If you could cause an overflow in this way, instead of being charged $107 you actually owed me, you might only be charged $10 or $7 or $70. And all three of these are bad for my business because we were expecting to collect $107 for you that you should have paid. And so oftentimes these integer overflows can be used as a precursor to a different type of attack or to modify the values that you want to process later on. Now, how can we protect our systems from all of these three types of exploits? Well, that’s the big question, isn’t it? Well, one of the most fundamental things you can do to help protect your system is picking the right programming language. Because there are hundreds of different programming languages out there. Some have been around for decades and some are relatively new. Some of the newer ones have a lot of these protections built in, some of the older ones don’t.

So if I’m using something like C Plus Plus or C, this uses a function like string copy and it doesn’t perform boundary checking of your buffers. And so you can have a buffer overflow occur. So a string copy, what it does is it’ll actually copy a value from one section of memory to another and it doesn’t check if it’s big enough to fit yet. And so you can very easily overflow that buffer. For example, string copy, which is used in C and C Plus Plus is a function that will copy a value from one string into memory into another location. Well, that’s great, but the problem is it doesn’t perform boundary checking of the buffers. So if I try to take something that is 16 digits long and put in a buffer that’s supposed to hold eight digits, I now can overrun the buffer. And that’s why C and C Plus Plus is very vulnerable to buffer overflow attacks.

Remember that for the exam. CNC plus is very vulnerable to buffer overflow attacks. It’s really important. That’s why I said it twice. Now, on the other hand, if you’re using a newer language like Java or Python or PHP, these can actually detect these overflow conditions and they can halt the program execution. This will prevent the overflow from occurring and so it does depend what language you’re going to choose. So with that said, let’s just all take all of our software and rewrite it all into Java because that’s going to be the most secure thing out there, right? Well, it’s not that easy. Changing our languages isn’t that easy because it requires a complete rebuild of your software. In most cases. If you have a lot of old software that was written in something like assembly or C or even C Plus Plus, which was really popular 20 years ago.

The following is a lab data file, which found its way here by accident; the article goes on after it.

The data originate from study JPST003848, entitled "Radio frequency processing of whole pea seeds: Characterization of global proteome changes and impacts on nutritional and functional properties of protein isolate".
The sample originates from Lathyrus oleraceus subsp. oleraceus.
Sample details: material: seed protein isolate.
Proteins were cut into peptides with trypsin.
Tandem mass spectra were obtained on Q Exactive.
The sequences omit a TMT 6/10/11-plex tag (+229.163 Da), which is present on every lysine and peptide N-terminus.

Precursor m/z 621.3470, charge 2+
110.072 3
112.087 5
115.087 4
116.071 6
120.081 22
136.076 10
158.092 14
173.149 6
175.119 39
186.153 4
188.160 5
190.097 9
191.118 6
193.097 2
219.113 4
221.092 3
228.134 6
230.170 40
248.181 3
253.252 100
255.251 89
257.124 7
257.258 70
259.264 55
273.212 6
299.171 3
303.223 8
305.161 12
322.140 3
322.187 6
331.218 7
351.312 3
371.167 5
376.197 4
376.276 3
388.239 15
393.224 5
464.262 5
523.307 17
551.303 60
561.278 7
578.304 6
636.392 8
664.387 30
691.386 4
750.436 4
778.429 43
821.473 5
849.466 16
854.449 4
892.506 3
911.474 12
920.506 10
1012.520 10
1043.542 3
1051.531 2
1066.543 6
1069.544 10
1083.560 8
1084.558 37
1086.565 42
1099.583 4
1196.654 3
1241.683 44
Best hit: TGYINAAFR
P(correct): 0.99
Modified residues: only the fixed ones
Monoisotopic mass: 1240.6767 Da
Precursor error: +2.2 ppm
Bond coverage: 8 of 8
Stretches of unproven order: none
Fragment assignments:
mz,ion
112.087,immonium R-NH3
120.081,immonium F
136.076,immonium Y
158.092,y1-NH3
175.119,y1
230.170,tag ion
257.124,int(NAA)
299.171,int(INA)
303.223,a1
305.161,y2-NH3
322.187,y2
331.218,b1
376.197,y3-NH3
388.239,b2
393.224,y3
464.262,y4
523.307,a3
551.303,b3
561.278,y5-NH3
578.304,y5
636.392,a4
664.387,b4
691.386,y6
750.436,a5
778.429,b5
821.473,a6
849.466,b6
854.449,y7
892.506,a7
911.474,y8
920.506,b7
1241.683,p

That hasn’t been updated to the benefits of modern languages like Java or Python or other things like that. And so if you want to convert everything over, that is a huge expense of taking all your legacy code and rebuilding everything from scratch. I like to think about it this way. I have a house, and on that house, it’s built on a foundation. That foundation is poured and it is cement on the floor. Right. And then we build the house on top of it. If there’s a problem with that foundation, you want to replace it. Can I just swap it out for a new one? Well, no, it’s really hard because everything is built on top of it. And so for me to do that, I have to pick up the house, move the house, take out the foundation, put a new foundation in, and then put the house back on. That’d be very time consuming, very expensive, and it would be very hard to do. And that’s the idea here.

When we start talking about changing all of our code from this old legacy code into this new modern operating systems, yes, it would be great if we could do that, but unfortunately, it’s too expensive. And so most of the time you’re not going to have that choice. So what can we do? We can make sure we do proper input validation. We can make sure we do proper boundary checking in our code. So if you’re going to use something like C or C plus plus, you’ve got to take the initiative to do those checks. Now, another precaution that’s been added recently is what’s known as ASLR, which is the address space, layout randomization. Now, as we talked about the heaps and the buffers in memory, it would be really great if I was an attacker and I knew exactly where things were going to be every single time.

Well, in the old days of Windows 95 and Windows 2000, that’s exactly how it was. You would actually know exactly where the Explorer exe program was every single time because it always went to the same spot. And so as an attacker, I could build exploits and know exactly where to point my pointers. So when we talk about address, space, layout randomization, the whole idea here is that we wanted to have a technique that randomizes where the components in a running application are placed in memory. This protects us from buffer overflows. So every time I load up Microsoft Word, it’s going to use a different place. Every time I load up Explorer, it’s going to go into a different place. And that allows us to prevent some of these buffer overflow attacks.

This is a standard feature in windows from windows seven windows, eight windows ten and beyond. This is pretty commonplace in all operating systems these days. And it’s a great thing to help us protect our running processes from buffer overflow attacks. Another thing we can do is we can make sure that when we’re allowing our program to run, we always run them with the least privilege. This will help prevent buffer overflow attacks as well, because if you’re running in the user space, you only have access to certain parts of the memory. If you’re running as a kernel or the operating system, you have access to the entire memory. And so, by running with least privilege, we can limit the damage of a buffer overflow attack.